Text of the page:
These are the medical reasons why women get cellulite

The good news is, cellulite is not caused specifically by poor diets and lifestyles – an accusation that’s been leveled at women for years. “The theory that cellulite is caused by trapped toxins is an internet myth,” explains cellulite specialist Georgios Tzenichristos from the Lipo Therapeia clinic.

“Men are actually less careful with their diet, alcohol and smoking. So if someone had to have lots of cellulite because of high consumption of toxins, that would have to be men, not women.”

Cellulite is absolutely nothing to be ashamed of and more women than ever are proudly showcasing theirs on social media.

Over the years, however, I’ve heard countless theories as to why we get cellulite – some discouraging (“it’s caused by chocolate”), others downright barmy (“leggings are to blame”). It can be difficult to decipher fact from fiction, but findings from a new study have put paid to some of the more spurious myths out there.

The bad news is, “women develop cellulite because they have weaker connective tissue and larger fat cells, due to the effect of female hormones.” Umm… “Men, on the other hand, have much stronger connective tissue and much less subcutaneous fat, so they normally do not develop cellulite”, Georgios adds. “The combination of larger fat lobules pushing the skin upwards and less collagen anchors that offer little resistance to the upward pressure of fat, gives the appearance of cellulite,” he explains. Which, to put it in context, means that, like Trump, cellulite is a little bit sexist…

Why do women have larger fat cells? I hear you ask. Happy to answer. Remember that thing women do? The bit where they carry a baby, push it out of their body and feed it? Well, that requires a fair bit of energy. And the extra fat we carry around our hips and thighs basically act as back-up food reserves for if we lactate later.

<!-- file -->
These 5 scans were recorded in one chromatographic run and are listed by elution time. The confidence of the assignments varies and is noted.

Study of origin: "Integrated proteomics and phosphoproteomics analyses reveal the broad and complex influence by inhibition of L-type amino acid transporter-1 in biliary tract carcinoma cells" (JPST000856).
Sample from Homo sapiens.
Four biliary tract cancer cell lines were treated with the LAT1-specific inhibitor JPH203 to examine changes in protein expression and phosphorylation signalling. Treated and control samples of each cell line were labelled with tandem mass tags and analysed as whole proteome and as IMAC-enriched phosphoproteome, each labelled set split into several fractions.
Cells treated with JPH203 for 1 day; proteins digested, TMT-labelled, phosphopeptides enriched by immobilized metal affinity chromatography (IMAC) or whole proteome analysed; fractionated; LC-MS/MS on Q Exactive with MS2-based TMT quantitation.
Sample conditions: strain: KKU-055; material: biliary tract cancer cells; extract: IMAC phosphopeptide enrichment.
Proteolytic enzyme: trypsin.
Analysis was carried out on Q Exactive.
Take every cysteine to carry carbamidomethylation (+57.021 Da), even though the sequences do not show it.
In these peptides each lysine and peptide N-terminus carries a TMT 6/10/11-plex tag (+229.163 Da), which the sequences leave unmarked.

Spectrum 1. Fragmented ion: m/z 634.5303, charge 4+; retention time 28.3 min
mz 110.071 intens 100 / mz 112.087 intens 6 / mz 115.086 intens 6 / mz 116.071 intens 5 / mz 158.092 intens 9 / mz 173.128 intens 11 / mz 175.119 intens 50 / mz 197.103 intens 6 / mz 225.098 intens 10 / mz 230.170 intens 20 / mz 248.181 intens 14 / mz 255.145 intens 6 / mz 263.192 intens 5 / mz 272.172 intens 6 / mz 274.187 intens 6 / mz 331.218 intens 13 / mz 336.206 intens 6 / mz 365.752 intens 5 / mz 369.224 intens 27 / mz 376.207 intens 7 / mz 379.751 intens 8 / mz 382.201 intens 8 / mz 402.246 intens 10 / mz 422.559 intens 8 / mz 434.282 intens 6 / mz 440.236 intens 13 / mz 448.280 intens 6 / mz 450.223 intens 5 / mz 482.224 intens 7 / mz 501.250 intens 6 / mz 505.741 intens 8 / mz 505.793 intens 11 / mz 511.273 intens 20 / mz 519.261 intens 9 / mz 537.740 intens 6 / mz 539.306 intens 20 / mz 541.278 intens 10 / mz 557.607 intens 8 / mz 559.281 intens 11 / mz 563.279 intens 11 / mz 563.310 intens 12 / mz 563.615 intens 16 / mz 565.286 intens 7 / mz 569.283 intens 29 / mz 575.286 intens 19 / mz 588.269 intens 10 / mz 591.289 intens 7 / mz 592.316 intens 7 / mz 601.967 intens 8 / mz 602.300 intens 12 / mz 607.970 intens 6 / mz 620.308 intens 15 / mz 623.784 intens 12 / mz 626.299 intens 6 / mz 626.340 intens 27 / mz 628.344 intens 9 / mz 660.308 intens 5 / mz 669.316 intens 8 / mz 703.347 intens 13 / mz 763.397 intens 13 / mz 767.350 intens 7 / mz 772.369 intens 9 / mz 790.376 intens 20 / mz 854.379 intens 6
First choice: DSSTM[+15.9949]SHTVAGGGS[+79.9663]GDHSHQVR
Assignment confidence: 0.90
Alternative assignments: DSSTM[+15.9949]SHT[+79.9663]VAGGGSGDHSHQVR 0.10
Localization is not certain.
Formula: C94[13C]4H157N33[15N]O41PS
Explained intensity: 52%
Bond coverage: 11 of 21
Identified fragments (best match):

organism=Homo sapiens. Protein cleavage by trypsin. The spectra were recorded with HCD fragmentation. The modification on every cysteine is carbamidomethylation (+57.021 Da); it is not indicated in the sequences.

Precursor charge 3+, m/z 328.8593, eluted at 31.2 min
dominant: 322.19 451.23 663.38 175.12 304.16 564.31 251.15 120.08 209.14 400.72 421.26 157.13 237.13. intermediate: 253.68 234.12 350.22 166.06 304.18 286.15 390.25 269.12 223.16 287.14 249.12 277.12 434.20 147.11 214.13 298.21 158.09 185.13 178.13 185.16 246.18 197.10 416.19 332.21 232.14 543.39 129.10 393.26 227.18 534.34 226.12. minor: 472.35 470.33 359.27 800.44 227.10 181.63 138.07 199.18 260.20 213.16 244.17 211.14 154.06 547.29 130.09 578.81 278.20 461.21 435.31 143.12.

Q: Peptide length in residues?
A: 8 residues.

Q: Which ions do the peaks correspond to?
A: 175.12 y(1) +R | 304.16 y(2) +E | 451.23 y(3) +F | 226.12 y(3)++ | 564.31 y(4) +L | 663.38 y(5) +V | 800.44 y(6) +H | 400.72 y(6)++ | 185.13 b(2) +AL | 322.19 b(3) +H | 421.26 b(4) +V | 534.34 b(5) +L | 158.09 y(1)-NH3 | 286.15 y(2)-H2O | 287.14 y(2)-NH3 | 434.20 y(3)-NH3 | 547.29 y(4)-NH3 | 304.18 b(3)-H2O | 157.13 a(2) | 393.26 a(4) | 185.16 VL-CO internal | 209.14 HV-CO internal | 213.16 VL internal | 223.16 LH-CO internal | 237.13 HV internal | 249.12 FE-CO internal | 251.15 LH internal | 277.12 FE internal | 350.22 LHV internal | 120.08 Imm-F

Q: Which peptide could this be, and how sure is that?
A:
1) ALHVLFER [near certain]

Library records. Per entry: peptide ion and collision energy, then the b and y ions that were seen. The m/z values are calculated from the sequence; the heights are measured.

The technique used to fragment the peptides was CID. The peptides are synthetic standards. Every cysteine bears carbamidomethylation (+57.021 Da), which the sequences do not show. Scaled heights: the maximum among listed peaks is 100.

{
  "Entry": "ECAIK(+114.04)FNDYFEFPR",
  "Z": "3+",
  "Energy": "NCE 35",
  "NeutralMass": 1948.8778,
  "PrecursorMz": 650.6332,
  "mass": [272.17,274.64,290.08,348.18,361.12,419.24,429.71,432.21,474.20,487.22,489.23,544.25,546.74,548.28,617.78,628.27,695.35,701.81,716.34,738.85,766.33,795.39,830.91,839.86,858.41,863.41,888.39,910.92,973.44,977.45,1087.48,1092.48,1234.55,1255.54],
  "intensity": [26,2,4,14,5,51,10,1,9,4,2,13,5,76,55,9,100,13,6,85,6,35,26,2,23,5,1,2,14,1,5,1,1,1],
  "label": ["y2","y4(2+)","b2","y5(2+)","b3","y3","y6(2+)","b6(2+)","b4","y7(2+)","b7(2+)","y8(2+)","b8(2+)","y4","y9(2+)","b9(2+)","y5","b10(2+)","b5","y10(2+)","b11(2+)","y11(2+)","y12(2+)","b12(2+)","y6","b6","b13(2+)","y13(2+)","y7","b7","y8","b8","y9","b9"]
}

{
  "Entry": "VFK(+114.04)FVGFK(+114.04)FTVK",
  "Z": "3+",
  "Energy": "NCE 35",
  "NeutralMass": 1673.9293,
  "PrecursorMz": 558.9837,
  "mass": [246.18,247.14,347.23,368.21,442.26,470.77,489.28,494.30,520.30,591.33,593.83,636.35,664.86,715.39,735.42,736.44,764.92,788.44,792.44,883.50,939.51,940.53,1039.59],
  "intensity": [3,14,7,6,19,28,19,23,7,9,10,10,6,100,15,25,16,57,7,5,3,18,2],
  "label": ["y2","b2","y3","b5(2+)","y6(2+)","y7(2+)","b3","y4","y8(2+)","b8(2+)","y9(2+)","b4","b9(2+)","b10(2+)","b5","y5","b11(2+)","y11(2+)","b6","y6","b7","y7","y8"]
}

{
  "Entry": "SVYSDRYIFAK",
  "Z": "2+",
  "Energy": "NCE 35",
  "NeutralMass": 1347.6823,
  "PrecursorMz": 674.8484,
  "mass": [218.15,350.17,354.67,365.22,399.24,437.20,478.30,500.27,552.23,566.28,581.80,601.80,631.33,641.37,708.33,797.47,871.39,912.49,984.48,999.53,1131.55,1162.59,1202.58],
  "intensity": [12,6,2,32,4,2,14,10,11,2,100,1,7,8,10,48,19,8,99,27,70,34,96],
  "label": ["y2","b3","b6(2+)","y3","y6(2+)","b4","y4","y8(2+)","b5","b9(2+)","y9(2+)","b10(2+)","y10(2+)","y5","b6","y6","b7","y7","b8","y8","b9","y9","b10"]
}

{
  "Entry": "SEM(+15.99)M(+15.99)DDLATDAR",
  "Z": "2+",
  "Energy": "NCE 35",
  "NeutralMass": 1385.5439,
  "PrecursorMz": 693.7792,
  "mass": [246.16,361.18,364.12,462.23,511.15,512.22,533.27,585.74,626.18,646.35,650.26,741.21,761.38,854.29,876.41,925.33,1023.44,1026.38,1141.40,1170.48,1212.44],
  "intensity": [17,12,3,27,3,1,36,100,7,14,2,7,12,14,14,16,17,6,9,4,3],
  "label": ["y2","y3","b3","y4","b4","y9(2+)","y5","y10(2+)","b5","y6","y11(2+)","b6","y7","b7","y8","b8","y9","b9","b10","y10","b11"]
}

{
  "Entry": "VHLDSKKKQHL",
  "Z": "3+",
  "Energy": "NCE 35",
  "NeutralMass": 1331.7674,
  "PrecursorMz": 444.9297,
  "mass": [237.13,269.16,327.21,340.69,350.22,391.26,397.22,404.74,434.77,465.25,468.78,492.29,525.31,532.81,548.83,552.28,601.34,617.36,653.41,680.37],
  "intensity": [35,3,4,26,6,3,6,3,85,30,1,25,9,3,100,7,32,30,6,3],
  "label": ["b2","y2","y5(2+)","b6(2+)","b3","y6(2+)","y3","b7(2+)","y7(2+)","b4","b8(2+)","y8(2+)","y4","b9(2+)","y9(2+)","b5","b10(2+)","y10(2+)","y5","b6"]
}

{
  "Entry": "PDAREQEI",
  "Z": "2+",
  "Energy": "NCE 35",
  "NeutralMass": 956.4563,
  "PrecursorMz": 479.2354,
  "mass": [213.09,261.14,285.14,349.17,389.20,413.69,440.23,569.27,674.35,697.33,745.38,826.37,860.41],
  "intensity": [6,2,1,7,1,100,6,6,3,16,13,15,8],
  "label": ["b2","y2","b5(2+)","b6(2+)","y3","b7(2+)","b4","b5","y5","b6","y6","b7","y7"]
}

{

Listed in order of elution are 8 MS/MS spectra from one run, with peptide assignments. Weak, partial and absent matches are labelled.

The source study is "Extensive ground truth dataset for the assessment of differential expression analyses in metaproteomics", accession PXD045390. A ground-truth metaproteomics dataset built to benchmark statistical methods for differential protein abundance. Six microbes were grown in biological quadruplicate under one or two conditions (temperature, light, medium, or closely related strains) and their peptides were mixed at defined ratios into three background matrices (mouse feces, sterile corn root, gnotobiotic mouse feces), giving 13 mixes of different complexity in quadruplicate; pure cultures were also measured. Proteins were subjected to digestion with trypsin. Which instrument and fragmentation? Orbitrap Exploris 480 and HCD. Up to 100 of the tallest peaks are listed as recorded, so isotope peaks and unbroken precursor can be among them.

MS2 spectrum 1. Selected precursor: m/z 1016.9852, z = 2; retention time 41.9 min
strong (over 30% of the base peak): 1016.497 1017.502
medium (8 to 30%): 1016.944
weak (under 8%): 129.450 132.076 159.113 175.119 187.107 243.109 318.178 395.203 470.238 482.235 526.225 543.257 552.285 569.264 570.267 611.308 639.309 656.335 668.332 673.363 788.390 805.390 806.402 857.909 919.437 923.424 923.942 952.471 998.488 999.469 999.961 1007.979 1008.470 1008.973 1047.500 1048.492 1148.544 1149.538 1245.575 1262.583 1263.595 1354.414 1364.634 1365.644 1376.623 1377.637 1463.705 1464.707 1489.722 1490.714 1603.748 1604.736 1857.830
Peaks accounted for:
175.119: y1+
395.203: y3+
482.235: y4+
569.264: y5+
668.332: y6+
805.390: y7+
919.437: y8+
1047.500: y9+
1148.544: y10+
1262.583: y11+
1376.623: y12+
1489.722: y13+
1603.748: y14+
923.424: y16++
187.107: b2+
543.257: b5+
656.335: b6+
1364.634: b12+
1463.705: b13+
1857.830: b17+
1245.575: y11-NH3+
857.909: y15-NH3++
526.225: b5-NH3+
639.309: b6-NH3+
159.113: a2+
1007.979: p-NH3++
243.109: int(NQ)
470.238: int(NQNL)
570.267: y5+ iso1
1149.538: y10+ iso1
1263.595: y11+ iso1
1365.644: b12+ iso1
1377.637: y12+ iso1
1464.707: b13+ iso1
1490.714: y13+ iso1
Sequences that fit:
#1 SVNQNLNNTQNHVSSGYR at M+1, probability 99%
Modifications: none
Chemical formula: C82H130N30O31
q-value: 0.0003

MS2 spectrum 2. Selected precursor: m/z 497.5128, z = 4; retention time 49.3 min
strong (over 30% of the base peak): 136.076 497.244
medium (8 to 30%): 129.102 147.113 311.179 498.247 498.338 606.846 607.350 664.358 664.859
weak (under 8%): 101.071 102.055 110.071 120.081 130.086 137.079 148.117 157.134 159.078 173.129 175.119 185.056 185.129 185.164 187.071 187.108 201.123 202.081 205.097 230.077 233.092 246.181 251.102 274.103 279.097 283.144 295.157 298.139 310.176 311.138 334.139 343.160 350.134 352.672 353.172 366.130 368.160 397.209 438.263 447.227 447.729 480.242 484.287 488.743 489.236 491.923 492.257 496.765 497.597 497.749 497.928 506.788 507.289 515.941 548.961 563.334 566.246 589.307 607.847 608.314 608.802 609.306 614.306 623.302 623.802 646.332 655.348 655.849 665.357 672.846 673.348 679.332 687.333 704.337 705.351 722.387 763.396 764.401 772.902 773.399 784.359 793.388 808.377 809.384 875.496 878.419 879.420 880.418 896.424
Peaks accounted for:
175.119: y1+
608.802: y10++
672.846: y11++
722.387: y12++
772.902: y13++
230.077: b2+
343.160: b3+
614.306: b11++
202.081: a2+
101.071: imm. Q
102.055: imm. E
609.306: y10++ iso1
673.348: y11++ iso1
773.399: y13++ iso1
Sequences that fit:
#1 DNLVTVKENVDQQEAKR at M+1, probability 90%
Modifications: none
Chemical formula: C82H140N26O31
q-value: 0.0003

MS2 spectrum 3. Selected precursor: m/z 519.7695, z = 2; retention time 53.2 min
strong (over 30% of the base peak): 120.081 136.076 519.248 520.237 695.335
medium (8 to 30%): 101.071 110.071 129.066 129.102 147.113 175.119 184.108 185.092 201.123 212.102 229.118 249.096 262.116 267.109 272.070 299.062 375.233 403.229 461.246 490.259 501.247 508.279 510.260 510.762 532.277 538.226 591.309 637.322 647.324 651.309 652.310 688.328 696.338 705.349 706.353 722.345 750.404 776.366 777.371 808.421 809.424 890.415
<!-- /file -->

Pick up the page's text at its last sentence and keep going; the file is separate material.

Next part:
“Increasing the fat percentage in your body will certainly not help with cellulite occurrence,” says Dr Edwin Anthony, Medical Director at EA Clinic. To combat cellulite, “obviously you have to reduce the size of the fat lobules and increase skin collagen,” says Georgios, “which, in practice, means more everyday movement, more exercise, less calorie intake there goes your favourite snack and more collagen-boosting foods, such as vegetables, berries, herbs and lean protein.” Another tip?

“Avoiding hormonal contraception can also prevent further deterioration of connective tissue and enlargement of fat lobules,” Georgios suggests.

Other factors include ageing (which inevitably leads to the further breakdown of collagen). “Poor blood circulation does not help either,” says Dr Edwin. “It results is less nutrition getting through, leading to the skin weakening and allowing fat cells to push through. Nicotine in cigarettes result in poor blood circulation, for example. And, too much sun exposure ages the skin prematurely weakening the skin’s elasticity making cellulite more obvious,” he adds.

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